DATE2023.09.04 #Press Releases
Killing cancer cells
Researchers visualize how accumulation of a protein in mitochondria regulates cancer cell death.
Sep 04, 2023
Cancer cells replicate rapidly and often resist cell death or apoptosis. Understanding how cancer cells regulate apoptosis could help us better treat cancer. Compared to healthy cells, most cancer cells have a large amount of a protein called telomerase reverse transcriptase (TERT). It accumulates in mitochondria during oxidative stress, a cue that induces cell death. But whether this accumulation under oxidative stress promotes or inhibits cell death has been unclear until now.
Researchers from the University of Tokyo attached a fluorescent protein to TERT to visualize its position in the cell under a microscope after introducing the protein in cancer cells and inducing oxidative stress. When the TERT protein accumulated inside the mitochondria, the cells died within 2 hours. So, they propose that the accumulation of TERT inside mitochondria determines cell death during the initial response to oxidative stress. But at the later stages of the cell’s response to oxidative stress, the cells that retained TERT outside, rather than inside, mitochondria die faster. Depending on the stage of cell death, TERT accumulation has two opposing effects on cell death. Targeting the accumulation of TERT at a suitable stage could help improve the efficacy of cancer treatment.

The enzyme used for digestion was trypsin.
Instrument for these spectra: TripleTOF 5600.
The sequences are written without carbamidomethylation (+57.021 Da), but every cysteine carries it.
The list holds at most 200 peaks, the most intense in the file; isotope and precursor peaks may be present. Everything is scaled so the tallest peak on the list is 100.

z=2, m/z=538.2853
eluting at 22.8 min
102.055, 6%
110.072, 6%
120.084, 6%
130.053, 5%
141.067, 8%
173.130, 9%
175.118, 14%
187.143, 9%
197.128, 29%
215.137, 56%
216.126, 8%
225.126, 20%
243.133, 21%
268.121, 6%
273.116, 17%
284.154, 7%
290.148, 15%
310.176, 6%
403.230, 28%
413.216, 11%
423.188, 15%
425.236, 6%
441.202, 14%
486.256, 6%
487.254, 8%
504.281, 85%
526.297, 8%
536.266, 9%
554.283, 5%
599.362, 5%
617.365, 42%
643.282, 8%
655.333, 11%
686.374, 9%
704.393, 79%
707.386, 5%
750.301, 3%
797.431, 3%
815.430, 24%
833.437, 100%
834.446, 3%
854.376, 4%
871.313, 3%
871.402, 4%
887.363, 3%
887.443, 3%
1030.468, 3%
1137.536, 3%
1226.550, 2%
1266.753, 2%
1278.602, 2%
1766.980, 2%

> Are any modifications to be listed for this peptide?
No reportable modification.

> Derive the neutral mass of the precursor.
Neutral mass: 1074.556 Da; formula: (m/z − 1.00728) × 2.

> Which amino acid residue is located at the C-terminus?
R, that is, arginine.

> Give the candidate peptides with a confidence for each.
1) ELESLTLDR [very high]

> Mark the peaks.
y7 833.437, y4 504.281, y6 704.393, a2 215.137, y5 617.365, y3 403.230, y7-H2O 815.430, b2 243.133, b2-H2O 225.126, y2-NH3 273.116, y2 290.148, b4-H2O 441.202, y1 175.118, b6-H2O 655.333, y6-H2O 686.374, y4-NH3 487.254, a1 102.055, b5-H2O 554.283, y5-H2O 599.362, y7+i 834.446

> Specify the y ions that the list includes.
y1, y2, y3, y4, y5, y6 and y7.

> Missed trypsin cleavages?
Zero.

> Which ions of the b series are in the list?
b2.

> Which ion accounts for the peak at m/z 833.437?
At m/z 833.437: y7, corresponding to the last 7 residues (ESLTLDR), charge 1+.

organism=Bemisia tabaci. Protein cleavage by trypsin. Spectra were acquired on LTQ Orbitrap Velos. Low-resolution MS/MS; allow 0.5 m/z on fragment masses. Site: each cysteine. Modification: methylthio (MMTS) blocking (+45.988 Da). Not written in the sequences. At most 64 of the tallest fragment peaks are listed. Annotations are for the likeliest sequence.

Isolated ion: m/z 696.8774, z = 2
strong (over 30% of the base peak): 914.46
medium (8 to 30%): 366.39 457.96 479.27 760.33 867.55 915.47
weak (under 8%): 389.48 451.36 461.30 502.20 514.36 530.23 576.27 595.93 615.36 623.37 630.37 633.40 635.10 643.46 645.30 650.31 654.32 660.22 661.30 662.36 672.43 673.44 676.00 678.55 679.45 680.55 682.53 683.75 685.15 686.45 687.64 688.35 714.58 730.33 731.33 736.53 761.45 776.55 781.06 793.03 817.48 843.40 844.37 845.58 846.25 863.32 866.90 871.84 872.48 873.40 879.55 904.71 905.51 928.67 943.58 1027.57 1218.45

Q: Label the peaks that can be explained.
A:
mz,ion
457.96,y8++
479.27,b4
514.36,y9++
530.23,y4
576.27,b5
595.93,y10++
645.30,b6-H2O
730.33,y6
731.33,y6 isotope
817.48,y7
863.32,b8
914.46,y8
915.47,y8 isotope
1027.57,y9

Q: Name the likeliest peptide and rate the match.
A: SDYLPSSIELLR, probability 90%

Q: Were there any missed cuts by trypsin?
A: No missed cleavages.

Figure. Cell death regulation by TERT accumulation in mitochondria.
Video. Simultaneous imaging of TERT (yellow) accumulation in mitochondria (red) and cell death process (cyan).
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